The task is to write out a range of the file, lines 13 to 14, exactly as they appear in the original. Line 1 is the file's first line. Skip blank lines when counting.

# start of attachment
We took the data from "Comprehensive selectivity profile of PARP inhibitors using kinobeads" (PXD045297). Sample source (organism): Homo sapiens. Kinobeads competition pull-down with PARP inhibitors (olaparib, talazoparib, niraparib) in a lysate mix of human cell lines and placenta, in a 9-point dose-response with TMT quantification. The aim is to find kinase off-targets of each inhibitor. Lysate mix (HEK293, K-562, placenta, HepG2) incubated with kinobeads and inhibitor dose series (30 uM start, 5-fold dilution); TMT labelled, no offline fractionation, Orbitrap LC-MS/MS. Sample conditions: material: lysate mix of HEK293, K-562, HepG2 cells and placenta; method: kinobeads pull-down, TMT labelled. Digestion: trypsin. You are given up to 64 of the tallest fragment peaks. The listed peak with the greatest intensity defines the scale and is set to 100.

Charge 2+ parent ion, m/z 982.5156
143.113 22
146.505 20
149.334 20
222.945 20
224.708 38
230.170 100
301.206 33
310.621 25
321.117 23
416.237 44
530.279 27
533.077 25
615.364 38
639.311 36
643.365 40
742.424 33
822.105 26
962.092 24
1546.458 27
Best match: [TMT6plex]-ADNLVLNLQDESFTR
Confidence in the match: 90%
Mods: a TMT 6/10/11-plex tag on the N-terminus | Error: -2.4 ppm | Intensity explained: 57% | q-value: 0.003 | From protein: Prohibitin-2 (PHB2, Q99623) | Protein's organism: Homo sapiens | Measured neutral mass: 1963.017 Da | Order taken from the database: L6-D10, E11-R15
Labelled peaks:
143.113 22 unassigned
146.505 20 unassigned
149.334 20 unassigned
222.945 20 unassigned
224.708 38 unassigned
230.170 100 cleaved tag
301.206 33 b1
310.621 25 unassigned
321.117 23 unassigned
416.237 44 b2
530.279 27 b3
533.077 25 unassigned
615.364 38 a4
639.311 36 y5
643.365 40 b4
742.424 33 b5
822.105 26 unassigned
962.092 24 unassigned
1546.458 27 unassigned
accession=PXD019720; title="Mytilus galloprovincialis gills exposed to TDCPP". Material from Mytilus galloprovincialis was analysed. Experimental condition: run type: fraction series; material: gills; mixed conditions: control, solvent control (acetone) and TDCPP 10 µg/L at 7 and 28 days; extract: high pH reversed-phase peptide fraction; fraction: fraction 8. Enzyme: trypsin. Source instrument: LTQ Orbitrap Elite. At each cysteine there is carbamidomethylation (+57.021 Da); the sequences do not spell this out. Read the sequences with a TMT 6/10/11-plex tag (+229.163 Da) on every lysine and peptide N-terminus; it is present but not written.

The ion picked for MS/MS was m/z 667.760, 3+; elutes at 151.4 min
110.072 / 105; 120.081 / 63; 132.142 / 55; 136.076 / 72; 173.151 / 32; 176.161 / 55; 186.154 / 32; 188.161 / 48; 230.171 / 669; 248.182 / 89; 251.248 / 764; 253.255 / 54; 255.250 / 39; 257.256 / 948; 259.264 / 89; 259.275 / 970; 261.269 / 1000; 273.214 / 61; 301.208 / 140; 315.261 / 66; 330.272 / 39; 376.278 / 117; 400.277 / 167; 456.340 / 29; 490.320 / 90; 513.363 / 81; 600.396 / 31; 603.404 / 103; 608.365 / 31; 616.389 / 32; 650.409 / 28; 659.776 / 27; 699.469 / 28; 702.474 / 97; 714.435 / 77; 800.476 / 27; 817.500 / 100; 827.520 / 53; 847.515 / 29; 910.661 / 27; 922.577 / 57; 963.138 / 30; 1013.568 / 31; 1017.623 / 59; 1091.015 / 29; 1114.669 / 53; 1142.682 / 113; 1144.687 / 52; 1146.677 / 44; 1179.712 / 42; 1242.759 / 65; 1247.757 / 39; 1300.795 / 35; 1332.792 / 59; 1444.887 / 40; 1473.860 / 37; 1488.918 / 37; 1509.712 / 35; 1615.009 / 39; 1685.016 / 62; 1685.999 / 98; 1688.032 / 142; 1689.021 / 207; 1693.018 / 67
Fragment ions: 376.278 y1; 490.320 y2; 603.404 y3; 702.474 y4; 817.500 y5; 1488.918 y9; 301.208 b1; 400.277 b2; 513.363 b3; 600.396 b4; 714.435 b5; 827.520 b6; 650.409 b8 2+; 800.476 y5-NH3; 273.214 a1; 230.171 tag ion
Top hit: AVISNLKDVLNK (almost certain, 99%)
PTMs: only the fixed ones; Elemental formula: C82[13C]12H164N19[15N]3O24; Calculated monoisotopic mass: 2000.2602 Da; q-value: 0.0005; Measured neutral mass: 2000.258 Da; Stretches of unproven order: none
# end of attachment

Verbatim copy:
530.279 27
533.077 25